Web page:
Ethics of clinical research in schizophrenia

Research ethics is concerned with the moral principles and rules that govern the conduct of scientific study involving human subjects. Clinical research is essential to further our understanding of the causes of schizophrenia and the development of safe and effective treatments. But these ends cannot be pursued legitimately by any means. Clinical research must be conducted in a manner that protects the liberty and welfare interests of research subjects. Standards for the conduct of clinical research are set out in federal regulations and are enforced by institutional review boards. Clinicians who conduct research, or whose patients may be enrolled in such research by others, need an understanding of the regulation of clinical research, ethical principles and rules, and issues of special importance to psychiatric research.

The need for regulation of research by the State is often traced to unethical practices in the past. Unfortunately, medical history is replete with examples of research that fails to take adequate account of the rights and welfare of subjects (Moreno, 2001). For instance, at the Allen Memorial Institute in Montreal, Canada, in the 1950s and 1960s, Dr.Ewan Cameron used a variety of experimental techniques on psychiatric patients, including electric shocks; “psychic driving,” in which taped messages would be repeated for days at a time; and sensory deprivation. Later, experiments funded by the Central Intelligence Agency involved the administration of LSD (lysergic acid diethylamide) to patients.

The ethical failings of these experiments were multiple: informed consent was either not obtained or was inadequate; the interventions lacked a scientific basis; and patients were subjected to serious risks.

To protect research subjects, the State has established a system of oversight for clinical research in which the keystone is the institutional review board (IRB). IRBs are local committees that review research on human subjects for ethical acceptability. IRB approval is required for such research to be conducted. The first IRBs were federally mandated in 1966 and, by current estimates, there are 3,000–5,000 IRBs at universities, hospitals, and research institutions in the United States. The IRB must have at least five members, and include researchers, one or more community representatives, an ethicist or a lawyer, and in some cases a statistician. The IRB reviews the research protocol, the investigator’s brochure related to any study drugs, and the informed consent form to determine study acceptability. While the purview of the IRB includes both ethical and scientific issues, the review of scientific issues may be delegated to another more qualified body (e.g., an NIH [National Institutes of Health] Study Section).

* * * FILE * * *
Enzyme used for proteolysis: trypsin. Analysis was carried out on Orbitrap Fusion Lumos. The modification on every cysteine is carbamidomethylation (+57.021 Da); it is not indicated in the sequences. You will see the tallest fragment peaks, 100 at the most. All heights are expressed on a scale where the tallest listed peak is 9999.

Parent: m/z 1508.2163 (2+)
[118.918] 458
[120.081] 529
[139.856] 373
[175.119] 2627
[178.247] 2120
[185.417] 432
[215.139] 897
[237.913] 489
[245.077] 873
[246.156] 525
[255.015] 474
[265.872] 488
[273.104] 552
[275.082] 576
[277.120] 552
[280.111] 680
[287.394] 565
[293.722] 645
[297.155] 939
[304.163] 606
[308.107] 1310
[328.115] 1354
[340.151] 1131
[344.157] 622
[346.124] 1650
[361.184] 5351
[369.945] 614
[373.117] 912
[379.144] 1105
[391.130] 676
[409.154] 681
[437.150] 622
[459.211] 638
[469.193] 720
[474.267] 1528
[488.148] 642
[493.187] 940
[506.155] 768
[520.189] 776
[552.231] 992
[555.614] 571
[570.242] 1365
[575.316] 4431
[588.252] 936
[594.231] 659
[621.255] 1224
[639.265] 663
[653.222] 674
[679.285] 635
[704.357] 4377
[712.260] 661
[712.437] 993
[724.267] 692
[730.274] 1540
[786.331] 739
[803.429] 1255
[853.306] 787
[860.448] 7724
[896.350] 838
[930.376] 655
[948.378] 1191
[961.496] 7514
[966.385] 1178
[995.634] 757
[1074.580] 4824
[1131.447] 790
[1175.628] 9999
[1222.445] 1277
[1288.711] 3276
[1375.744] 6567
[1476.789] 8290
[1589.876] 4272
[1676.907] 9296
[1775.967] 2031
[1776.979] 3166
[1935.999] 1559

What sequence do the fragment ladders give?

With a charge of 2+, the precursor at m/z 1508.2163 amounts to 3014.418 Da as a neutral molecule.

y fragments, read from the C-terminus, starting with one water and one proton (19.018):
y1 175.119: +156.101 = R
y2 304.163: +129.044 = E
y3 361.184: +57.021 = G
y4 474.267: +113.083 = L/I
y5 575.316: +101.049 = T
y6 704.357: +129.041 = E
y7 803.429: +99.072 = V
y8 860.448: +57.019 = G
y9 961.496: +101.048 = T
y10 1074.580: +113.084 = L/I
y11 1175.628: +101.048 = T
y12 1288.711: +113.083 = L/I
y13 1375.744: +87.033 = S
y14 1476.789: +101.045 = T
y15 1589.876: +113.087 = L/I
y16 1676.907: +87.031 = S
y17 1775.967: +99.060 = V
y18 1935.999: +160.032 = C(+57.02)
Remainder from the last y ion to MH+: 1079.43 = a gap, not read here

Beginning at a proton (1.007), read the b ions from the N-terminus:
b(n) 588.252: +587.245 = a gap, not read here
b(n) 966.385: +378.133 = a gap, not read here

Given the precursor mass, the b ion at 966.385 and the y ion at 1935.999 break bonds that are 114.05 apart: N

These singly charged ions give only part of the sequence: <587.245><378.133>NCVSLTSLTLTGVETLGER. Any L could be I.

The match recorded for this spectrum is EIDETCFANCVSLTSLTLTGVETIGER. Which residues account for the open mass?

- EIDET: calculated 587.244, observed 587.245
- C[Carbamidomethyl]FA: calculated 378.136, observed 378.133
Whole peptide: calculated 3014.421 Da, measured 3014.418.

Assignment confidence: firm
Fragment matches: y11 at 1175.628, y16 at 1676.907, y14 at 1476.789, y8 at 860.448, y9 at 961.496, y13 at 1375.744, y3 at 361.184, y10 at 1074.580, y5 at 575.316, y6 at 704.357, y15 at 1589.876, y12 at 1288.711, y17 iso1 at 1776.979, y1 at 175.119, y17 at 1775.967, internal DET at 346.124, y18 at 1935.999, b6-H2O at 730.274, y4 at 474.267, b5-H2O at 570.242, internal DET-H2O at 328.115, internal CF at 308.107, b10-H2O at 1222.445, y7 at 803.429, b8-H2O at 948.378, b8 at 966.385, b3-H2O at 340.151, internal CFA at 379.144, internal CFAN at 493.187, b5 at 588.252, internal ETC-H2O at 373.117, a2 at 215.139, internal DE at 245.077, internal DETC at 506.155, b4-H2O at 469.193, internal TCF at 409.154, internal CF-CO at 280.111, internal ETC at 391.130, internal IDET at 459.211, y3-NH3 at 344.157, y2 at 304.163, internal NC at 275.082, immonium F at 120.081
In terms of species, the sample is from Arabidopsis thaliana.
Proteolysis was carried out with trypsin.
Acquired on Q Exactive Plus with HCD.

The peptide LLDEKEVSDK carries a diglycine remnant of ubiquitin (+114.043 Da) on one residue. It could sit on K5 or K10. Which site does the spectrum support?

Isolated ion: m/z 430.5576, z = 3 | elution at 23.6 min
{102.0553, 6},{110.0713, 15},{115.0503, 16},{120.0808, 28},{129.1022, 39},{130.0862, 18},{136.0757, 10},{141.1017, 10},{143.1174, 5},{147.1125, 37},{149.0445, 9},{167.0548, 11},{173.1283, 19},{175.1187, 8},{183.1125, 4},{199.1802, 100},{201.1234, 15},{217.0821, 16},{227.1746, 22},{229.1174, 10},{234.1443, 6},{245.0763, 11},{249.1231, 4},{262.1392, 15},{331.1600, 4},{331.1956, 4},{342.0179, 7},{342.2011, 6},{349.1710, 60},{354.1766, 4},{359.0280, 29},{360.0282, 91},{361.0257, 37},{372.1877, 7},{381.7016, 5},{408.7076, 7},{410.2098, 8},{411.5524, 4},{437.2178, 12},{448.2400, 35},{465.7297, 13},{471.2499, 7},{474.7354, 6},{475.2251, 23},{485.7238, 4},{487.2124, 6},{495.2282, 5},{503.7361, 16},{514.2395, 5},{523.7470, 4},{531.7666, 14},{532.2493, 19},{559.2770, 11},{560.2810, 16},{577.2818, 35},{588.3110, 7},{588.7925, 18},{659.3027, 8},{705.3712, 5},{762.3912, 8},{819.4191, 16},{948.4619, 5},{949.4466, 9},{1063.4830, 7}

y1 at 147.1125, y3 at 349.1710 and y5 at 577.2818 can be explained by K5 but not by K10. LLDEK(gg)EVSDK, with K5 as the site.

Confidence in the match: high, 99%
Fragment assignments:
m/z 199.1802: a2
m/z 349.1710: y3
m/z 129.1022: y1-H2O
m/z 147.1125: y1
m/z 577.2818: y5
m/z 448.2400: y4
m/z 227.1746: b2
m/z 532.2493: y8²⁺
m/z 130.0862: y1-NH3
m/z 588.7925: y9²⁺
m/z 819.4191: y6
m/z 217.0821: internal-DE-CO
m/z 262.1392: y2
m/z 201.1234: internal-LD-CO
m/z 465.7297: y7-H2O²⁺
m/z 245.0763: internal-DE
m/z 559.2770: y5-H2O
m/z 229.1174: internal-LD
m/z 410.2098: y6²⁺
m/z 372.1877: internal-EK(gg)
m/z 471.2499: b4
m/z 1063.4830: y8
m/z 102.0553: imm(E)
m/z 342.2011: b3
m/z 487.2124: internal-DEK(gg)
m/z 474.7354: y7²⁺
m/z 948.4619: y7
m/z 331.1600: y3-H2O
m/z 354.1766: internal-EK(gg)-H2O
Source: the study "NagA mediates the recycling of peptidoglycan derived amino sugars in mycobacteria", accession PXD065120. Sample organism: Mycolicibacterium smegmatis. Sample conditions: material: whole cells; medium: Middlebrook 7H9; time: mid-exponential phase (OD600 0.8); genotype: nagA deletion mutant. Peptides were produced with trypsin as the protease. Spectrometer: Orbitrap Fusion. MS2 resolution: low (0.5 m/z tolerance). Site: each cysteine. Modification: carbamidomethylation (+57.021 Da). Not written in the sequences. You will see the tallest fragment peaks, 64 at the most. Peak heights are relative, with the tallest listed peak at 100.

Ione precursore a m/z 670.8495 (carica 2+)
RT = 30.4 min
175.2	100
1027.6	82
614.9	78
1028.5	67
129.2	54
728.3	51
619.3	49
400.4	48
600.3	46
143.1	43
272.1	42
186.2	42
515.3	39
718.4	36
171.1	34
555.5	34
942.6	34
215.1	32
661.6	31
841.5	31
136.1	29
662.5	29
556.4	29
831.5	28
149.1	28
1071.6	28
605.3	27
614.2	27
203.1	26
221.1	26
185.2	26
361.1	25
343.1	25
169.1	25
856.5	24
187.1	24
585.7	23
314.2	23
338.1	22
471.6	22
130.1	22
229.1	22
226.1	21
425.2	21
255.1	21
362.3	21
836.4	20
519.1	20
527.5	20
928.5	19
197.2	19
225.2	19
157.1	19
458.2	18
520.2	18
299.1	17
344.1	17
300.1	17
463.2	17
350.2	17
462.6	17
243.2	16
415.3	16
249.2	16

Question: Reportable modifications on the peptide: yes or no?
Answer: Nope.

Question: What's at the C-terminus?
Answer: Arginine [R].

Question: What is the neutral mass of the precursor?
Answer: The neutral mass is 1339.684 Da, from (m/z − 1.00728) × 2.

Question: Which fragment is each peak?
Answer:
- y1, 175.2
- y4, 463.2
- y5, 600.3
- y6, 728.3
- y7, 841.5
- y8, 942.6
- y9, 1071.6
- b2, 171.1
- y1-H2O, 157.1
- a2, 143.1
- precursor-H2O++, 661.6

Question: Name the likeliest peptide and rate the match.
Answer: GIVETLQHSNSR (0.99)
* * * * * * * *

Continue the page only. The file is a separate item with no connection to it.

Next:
In its review, the IRB ensures that the study complies with relevant regulations and guidelines (Emanuel, Wendler, & Grady, 2000). In the United States, all human subject research funded by the Federal government, or conducted at an institution that receives Federal funds, must comply with the Federal Common Rule (Title 45 CFR Part 46).

Other regulations define additional protections for pregnant women (referred to as Subpart B regulations), prisoners (Subpart C), and children (Subpart D). Despite repeated calls over the last 20 years, Federal regulations do not define additional protections for incapable adults,  including those incapacitated by mental illness (Karlawish,  2006).

TABLE 61.1.  Moral Principles and Rules for Clinical Research. Other relevant guidelines for clinical research include the World Medical Association’s Declaration of Helsinki, the Council for International Organizations of Medical Sciences’ International Ethical Guidelines for Biomedical Research Involving Human Subjects, and the International Conference on Harmonization’s Good Clinical Practice guidelines. Relevant regulations and guidelines, guidance, and educational materials are found at the website of the Office for Human Research Protection (

Clinical research is governed by three ethical principles: respect for persons; beneficence; and justice (Table 61.1). The principle of respect for persons means that the wishes of autonomous individuals ought to be taken seriously, and that persons incapable of autonomous choice are entitled to protection. It grounds requirements for free and informed consent from research participants and confidentiality of research information.

The principle of beneficence signifies that one must protect people from harm and, where possible, promote their benefit. It underpins the requirement that the benefits and harms of research participation stand in reasonable relation. The principle of justice implies that one must treat people fairly. It is the basis for the requirement that study selection procedures must be fair, neither unduly advantaging nor disadvantaging any relevant group of potential study participants.

The free and informed consent of research subjects must generally be sought prior to study participation. Prospective subjects must be informed of the purpose of the study, duration of participation, procedures to be administered, the benefits and harms of study participation, alternatives, and their rights as research subjects. A distinction may be drawn between the consent process and the consent form. The consent process is the ethically mandated dialogue between the clinical investigator and the prospective study participant regarding study participation.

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